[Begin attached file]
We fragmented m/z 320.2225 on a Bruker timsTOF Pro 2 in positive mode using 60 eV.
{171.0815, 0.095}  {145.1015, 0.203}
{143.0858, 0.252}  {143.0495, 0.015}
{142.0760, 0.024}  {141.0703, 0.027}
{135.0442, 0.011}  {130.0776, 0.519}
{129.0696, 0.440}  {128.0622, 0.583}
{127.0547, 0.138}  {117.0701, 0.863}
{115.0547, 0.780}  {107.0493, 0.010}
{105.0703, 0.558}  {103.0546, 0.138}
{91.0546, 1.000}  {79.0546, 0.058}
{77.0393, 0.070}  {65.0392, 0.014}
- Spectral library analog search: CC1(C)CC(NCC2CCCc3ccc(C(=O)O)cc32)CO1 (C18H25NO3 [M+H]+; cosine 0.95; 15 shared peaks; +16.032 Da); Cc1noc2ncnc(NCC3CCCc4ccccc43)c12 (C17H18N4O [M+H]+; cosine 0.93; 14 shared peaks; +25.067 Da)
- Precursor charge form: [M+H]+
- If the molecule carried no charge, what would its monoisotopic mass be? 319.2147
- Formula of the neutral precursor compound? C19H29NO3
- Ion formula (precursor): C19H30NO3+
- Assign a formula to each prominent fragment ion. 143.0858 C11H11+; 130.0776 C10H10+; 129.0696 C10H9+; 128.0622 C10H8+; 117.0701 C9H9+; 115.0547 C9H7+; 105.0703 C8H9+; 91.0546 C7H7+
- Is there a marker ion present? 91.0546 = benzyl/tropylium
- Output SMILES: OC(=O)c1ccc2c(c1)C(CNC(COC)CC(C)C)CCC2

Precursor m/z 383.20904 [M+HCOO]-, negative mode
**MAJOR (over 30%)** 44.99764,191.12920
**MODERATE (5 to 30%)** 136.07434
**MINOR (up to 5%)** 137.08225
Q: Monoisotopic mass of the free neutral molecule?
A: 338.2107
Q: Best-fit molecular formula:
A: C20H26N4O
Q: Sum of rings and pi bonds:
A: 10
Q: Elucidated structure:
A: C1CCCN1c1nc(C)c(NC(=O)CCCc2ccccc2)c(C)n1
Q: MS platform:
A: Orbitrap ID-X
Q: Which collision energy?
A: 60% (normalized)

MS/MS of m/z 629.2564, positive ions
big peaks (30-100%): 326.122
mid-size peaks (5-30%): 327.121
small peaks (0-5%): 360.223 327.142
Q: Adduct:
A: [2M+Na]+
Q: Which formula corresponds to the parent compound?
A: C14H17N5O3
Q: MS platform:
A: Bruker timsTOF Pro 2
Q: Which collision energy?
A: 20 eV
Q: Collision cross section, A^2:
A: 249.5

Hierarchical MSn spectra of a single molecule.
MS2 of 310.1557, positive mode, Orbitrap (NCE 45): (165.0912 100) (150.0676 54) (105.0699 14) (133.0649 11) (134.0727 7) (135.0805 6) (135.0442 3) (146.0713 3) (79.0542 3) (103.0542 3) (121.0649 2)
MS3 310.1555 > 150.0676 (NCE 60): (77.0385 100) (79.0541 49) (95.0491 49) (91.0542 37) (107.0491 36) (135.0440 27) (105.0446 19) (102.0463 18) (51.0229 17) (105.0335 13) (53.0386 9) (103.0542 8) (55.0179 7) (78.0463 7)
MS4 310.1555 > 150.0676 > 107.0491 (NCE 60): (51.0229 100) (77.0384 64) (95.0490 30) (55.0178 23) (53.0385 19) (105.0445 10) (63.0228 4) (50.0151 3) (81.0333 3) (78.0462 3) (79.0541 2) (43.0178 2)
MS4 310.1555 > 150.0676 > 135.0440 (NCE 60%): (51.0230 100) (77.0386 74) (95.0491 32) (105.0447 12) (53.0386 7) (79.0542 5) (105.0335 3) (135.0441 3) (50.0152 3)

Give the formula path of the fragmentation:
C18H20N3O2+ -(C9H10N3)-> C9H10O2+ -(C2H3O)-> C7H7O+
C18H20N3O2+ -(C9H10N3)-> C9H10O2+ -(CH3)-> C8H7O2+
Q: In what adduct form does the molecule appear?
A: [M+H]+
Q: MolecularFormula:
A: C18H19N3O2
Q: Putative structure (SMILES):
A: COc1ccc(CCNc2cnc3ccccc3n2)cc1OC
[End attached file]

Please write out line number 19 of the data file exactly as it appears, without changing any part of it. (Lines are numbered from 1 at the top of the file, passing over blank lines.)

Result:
- Output SMILES: OC(=O)c1ccc2c(c1)C(CNC(COC)CC(C)C)CCC2